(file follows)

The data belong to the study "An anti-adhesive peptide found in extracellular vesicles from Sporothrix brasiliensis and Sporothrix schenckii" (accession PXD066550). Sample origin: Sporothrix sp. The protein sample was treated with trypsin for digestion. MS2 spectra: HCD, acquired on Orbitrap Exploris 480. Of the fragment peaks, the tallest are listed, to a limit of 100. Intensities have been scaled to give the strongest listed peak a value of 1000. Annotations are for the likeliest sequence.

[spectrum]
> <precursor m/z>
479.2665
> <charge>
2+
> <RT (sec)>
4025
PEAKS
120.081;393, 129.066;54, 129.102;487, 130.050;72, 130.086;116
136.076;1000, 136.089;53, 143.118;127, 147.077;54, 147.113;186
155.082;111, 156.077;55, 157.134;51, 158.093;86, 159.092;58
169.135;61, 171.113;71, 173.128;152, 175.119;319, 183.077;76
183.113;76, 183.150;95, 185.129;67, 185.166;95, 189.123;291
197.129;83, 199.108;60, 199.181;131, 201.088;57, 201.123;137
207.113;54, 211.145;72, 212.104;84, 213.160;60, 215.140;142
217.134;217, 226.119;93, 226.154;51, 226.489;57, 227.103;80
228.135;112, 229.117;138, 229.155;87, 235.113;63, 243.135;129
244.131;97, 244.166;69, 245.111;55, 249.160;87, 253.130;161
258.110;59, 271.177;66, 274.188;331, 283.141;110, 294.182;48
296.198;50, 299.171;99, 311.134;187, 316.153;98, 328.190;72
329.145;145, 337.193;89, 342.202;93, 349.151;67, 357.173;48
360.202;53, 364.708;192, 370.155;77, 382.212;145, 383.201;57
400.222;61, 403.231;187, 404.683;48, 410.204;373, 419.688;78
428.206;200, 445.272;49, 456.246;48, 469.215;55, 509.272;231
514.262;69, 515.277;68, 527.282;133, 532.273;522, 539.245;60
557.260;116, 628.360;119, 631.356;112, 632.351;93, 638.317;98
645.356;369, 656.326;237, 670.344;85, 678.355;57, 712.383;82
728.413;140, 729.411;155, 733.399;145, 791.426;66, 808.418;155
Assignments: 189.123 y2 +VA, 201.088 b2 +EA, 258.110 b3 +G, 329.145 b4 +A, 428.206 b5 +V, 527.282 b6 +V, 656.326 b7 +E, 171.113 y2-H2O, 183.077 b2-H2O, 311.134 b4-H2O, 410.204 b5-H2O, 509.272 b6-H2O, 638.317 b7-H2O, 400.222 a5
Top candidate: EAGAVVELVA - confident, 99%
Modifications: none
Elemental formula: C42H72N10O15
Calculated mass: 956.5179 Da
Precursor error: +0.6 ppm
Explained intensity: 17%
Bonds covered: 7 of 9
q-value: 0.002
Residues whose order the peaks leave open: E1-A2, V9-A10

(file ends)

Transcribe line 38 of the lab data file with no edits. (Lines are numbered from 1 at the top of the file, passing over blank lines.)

q-value: 0.002